Statins Reduce Stroke Risk but not Outcomes in Patients With CHD

June 3, 2007
David S. MacDougall

Internal Medicine World Report, August 2006, Volume 0, Issue 0

Disease Severity Greater in Women than in Men

Stroke

In patients with coronary heart disease (CHD), statin therapy is associated with a decreased risk of stroke but not of stroke severity or mortality, according to the results of a new study published in (2006;37:1427-1431).

Statins have been shown to reduce the incidence of stroke in patients with heart disease, but reports on their effects on stroke severity and functional outcomes have been inconsistent. Women generally have poorer stroke outcomes than men and thus could obtain greater benefits from statin treatment, but this remains unproven.

The effects of statin treatment on stroke incidence and outcomes were examined in 8191 statin users and 14,752 statin nonusers. The study population represented a pooled cohort from 3 secondary prevention trials of oral glycoprotein IIb/IIIa inhibitors in patients with CHD.

Stroke was the primary end point in one trial and a secondary end point in the other two. All 3 trials used similar approaches to identify patients with suspected strokes and used Canadian Neurological Scale scores to grade stroke severity.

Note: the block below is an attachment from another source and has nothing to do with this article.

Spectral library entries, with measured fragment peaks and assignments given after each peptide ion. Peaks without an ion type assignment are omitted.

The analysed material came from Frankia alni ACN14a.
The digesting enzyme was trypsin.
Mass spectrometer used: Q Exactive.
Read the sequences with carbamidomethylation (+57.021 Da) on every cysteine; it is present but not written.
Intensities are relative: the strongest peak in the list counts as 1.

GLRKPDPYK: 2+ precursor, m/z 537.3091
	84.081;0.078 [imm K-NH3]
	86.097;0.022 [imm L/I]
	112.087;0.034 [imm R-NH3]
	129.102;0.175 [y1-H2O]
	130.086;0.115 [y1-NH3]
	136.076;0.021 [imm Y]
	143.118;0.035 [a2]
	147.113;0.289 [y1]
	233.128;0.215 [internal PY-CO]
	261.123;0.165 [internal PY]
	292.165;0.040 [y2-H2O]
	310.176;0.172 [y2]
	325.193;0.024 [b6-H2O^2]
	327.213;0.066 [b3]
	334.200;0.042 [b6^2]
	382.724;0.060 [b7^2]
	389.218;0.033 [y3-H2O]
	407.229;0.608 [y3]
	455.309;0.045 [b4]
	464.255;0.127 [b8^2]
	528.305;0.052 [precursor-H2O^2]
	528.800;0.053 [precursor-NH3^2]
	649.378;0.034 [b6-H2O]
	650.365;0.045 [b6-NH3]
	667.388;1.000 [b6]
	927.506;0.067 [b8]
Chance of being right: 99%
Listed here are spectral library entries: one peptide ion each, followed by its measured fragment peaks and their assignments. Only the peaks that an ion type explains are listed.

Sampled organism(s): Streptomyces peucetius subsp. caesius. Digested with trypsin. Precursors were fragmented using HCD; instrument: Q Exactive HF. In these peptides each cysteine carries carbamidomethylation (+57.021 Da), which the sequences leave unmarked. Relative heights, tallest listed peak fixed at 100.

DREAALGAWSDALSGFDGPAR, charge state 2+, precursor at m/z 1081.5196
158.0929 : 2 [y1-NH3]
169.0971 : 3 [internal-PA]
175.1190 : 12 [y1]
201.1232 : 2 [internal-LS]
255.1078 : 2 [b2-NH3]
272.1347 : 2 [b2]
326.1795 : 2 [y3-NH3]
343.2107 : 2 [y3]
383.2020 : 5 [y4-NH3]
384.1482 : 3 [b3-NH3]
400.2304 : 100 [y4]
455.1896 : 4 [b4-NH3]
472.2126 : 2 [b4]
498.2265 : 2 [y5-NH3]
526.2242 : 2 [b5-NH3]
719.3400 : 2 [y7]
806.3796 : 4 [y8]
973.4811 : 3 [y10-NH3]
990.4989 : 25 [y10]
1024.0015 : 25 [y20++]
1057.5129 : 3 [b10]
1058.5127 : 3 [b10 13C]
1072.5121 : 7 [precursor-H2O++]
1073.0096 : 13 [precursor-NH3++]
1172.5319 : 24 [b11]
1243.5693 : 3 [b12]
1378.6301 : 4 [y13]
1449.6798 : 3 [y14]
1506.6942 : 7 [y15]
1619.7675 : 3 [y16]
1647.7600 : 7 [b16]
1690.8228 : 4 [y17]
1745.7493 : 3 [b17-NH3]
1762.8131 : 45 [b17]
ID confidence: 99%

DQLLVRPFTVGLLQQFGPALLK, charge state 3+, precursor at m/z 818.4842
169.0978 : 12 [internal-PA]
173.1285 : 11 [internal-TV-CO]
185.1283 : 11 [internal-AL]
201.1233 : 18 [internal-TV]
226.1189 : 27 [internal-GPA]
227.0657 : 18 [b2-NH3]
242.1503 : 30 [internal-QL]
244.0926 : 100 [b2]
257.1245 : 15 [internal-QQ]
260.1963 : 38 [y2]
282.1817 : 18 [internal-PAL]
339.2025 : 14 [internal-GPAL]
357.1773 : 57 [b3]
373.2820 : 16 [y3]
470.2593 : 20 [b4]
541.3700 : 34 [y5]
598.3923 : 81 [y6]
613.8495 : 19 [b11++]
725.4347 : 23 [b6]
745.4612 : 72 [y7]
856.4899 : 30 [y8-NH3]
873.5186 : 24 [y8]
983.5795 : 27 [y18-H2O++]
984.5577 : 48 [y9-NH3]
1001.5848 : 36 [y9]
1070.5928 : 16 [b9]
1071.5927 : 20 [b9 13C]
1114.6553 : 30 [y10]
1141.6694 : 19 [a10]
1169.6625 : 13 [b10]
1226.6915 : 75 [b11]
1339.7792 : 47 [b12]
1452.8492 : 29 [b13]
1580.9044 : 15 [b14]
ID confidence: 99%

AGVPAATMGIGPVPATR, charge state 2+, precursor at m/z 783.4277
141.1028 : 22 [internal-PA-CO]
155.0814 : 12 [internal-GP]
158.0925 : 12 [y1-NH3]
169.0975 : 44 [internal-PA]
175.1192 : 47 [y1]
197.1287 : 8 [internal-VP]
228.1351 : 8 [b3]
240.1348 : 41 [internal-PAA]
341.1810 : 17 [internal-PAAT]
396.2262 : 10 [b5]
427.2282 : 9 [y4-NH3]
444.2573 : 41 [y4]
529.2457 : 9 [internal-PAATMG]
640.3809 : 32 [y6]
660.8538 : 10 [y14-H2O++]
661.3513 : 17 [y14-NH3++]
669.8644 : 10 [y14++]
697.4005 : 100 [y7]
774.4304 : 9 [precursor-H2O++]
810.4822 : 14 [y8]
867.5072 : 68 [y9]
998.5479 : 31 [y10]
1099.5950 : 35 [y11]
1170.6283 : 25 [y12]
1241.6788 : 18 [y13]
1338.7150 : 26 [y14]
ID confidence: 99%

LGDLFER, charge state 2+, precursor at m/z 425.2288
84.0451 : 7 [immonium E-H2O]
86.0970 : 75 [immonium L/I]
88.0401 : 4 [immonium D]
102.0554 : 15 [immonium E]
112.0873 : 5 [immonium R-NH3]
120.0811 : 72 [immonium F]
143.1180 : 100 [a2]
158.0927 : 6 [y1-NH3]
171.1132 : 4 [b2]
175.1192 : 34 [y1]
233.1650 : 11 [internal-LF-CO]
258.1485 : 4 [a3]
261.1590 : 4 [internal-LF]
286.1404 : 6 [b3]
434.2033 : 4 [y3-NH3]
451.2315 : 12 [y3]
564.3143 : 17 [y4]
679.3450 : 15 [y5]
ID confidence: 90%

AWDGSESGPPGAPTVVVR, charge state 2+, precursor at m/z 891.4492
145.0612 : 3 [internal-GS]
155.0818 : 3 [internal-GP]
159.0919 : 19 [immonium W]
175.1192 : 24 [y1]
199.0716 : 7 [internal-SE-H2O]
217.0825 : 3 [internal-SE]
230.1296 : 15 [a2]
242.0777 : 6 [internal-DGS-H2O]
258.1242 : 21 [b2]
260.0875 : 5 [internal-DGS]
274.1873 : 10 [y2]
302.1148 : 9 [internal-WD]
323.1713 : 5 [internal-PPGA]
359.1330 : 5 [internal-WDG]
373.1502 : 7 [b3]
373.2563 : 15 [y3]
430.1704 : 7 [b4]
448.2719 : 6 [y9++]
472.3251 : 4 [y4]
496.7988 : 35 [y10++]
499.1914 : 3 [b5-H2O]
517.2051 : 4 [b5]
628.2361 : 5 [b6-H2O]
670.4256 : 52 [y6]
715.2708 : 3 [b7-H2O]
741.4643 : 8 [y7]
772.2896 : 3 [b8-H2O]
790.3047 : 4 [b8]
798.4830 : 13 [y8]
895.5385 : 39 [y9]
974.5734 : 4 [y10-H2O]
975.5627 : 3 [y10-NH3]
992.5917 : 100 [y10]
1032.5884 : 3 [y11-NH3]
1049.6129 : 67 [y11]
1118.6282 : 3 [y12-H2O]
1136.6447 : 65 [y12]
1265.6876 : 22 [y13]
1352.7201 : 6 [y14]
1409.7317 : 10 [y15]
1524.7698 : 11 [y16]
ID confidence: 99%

P

A total of 217 trial participants had strokes. Primary hemorrhagic stroke was significantly more common in women than in men (16.7% vs 5.6%; = .013), but there was no difference in stroke type based on statin use.

The unadjusted and risk-adjusted hazard ratios for stroke were lower in statin users than in nonusers. Independent predictors of increased stroke risk included age, diabetes, history of stroke, baseline beta-blocker use, and transient ischemic attack at study entry.

Stroke fatality rates were higher in women than in men (16.9% vs 10.3%), but the difference was not statistically significant. The risk of fatal stroke was similar in statin users and nonusers (11.8% vs 12.8%).

P

Stroke severity was significantly greater in women than in men ( = .035). Female gender remained a significant risk factor for increased stroke severity after adjusting for age, atrial fibrillation, and statin use.

After adjusting for female gender, no significant association was found between statin use and stroke severity scores, nor was there any significant interaction between statin use and female gender.

The reasons for the differences in stroke outcomes by gender remain unclear. “One possible explanation could be that women with CHD have greater stroke severity than men with CHD,” write Cheryl Bushnell, MD, of Duke University Medical Center, Durham, NC, and colleagues. “Support for this notion comes from data showing that women with CHD have a higher stroke severity than women without CHD.”